After reading this book about The Impossible Railroad I now understand a bit better some of the things I have seen in Carrizo Gorge and on the railway tracks.
This was one of many telephone booths placed along the tracks in the 1940's, it helped communications between the long distances of the railway
About a mile and a half north of the De Anza Resort there are some wheel and axle debris on the side of the Gorge and down in the bottom. I always thought this was from the railway efforts, turns out to be from a 1928 movie called Beggars of Life (the train wrecks at the end but watch the whole movie anyway)
Here are some photos of the debris in 2011-2013
Workers along the route made camps as needed and many were just below or above the current tunnel or trestle project
Here are a few remains Scotty C and I found
I believe this to be the air compressor plant remains
This is at the air compressor plant area but shows an east view. You can see foundations and remnants of a tram/trail going up the canyon
Some of the incredibly tough cholla landscape they had to deal with, even with modern REI gear this is tough terrain
Rattlesnakes were always a problem as well, here is one Scotty C and I saw at the bottom of Goat Canyon Trestle on one trip...it was gorgeous but huge!!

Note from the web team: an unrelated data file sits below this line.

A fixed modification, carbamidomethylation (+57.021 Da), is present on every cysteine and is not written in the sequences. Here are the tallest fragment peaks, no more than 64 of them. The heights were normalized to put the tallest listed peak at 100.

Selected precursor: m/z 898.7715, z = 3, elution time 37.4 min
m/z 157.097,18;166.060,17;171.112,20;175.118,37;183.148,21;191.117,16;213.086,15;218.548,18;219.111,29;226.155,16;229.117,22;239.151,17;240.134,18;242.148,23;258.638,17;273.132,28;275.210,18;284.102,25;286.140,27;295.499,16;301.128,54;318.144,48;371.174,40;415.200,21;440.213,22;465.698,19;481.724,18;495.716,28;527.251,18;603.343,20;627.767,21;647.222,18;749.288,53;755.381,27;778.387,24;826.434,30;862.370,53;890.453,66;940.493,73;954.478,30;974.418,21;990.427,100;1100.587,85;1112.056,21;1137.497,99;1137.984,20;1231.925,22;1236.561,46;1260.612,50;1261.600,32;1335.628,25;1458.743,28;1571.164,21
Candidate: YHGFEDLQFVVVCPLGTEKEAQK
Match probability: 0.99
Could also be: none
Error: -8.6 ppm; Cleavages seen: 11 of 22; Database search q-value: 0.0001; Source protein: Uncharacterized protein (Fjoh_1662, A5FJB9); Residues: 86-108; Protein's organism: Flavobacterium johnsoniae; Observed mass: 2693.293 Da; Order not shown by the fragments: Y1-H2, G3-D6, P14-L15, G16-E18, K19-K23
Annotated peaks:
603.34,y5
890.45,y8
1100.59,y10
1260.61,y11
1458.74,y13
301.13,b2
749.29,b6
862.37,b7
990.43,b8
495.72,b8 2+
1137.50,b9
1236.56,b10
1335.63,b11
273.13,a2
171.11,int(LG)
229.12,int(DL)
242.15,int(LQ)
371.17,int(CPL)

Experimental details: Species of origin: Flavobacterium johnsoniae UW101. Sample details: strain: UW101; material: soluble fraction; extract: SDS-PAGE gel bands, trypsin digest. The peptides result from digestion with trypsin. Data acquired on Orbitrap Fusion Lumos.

Scotty C whacking his way thru the thick Carrizo brush in the Gorge
Part of the seven sisters trestle cluster, view from down in the Gorge
The Coors Beer car you see in the distance was an accident from a junior engineer that over throttled the train on his first run. Two Coors Beer trailers derailed.
Nice post Daren. Very interesting. I had no idea about the movie. I'll look around for that stuff the next time I'm there. We were up in the mountains between Lake Cuyamca and Julian last week and I wanted to go down there and show some of the pictos and other things to my granddaughter. Unfortunately, we ran out of time. It was probably a good thing, because I also had my 4 year old grandson. I'm sure that I'd still be picking cactus spines out of him.ReplyDelete
I've been spending some time with your tutorials. Thanks for doing all that work to put them together.